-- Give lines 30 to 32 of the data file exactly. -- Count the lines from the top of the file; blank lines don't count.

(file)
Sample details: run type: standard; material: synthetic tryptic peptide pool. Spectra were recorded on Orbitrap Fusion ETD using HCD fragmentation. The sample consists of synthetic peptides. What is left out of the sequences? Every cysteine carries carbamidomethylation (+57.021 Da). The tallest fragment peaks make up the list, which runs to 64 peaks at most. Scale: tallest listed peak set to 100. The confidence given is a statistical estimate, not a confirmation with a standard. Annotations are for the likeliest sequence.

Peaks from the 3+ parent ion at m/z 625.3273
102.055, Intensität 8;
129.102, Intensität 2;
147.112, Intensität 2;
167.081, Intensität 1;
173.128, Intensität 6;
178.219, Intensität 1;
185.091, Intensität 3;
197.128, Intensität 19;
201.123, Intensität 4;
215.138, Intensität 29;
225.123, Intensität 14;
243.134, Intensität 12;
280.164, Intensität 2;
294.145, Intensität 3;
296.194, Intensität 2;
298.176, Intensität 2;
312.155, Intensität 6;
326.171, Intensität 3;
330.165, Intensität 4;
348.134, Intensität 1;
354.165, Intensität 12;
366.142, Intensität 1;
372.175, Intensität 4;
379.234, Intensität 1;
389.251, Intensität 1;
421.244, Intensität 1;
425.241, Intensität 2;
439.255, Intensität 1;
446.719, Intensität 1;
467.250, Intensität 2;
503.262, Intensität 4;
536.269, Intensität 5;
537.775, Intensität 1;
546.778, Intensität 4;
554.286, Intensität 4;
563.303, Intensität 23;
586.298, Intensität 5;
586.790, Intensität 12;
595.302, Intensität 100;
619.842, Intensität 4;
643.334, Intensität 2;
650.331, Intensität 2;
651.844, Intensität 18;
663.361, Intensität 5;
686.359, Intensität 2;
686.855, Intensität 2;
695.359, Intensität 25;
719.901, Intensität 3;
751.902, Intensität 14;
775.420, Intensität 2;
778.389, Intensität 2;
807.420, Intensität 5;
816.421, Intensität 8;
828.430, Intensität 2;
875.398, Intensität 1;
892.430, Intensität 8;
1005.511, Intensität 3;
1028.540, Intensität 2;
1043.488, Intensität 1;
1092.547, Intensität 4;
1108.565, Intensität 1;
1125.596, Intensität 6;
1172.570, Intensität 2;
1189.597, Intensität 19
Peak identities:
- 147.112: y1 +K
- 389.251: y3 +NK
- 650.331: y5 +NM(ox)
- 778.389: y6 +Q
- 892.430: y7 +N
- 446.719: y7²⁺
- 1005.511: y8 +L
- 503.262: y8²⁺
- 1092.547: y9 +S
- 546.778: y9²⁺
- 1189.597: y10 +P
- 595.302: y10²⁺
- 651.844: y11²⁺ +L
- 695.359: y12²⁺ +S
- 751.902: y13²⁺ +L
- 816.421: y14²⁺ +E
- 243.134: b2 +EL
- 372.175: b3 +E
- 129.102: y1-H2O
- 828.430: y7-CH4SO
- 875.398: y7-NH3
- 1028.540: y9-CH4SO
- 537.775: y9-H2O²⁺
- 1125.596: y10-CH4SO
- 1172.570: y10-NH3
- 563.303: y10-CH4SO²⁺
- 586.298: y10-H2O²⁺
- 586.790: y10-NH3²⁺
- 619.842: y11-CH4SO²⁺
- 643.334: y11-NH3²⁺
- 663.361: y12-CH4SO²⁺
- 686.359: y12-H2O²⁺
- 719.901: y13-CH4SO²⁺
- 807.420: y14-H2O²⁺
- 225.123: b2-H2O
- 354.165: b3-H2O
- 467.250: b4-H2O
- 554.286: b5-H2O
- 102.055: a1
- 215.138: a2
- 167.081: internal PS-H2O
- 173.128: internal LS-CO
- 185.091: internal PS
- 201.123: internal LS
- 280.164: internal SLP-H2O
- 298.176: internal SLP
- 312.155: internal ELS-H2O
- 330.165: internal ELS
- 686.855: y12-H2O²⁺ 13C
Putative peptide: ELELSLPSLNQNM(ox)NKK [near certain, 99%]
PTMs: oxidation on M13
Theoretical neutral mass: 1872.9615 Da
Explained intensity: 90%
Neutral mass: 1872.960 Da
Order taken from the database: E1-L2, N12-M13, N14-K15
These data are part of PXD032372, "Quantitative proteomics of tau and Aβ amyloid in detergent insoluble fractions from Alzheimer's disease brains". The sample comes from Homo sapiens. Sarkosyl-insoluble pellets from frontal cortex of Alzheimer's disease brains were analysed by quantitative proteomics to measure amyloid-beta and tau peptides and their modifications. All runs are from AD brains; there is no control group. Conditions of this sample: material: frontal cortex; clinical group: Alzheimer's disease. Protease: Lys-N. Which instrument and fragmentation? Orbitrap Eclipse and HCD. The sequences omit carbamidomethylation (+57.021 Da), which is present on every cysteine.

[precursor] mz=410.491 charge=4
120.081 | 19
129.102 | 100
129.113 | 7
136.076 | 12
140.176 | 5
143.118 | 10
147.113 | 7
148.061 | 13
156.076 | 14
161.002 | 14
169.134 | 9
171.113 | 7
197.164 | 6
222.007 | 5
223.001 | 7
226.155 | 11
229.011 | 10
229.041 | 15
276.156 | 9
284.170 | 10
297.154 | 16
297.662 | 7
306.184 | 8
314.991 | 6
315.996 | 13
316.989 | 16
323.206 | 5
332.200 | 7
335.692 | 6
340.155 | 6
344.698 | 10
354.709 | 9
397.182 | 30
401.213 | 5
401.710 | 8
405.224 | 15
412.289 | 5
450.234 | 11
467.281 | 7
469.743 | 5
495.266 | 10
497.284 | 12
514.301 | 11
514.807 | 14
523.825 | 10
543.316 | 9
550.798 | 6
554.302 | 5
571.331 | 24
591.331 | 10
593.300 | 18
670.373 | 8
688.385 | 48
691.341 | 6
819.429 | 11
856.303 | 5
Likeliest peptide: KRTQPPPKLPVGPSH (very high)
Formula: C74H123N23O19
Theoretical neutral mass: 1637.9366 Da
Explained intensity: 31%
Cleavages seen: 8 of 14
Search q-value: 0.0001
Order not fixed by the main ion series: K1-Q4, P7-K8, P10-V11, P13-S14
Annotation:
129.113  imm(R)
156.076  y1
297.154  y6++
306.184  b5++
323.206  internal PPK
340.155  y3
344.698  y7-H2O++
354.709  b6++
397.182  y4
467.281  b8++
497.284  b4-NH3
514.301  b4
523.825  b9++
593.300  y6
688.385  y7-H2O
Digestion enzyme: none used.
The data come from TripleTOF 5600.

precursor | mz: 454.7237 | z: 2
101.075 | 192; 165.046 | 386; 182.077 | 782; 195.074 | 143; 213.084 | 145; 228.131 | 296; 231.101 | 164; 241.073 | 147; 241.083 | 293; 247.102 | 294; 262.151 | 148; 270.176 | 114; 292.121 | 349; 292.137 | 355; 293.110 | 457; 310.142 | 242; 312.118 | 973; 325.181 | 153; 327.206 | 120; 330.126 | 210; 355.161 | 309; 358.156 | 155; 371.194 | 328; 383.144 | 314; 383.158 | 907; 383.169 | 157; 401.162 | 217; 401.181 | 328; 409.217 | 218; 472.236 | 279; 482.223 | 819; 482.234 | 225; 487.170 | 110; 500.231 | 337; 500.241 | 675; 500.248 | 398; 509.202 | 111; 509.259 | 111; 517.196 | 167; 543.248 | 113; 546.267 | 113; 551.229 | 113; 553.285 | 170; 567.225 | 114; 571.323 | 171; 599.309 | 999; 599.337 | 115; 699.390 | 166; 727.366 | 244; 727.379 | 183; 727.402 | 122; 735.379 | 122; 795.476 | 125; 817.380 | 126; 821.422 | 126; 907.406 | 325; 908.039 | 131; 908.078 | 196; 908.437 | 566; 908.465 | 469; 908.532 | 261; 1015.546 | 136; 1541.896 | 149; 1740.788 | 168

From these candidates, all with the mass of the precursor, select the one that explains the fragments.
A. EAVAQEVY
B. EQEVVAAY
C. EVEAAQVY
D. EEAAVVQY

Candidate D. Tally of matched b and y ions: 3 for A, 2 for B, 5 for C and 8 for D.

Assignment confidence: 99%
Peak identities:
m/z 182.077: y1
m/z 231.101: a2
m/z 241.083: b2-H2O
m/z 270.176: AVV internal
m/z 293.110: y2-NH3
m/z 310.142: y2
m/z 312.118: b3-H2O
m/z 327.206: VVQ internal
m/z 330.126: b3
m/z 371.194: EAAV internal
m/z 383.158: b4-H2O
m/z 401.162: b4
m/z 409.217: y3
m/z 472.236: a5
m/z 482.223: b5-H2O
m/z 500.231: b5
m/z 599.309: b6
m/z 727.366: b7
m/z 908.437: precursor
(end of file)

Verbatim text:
439.255, Intensität 1;
446.719, Intensität 1;
467.250, Intensität 2;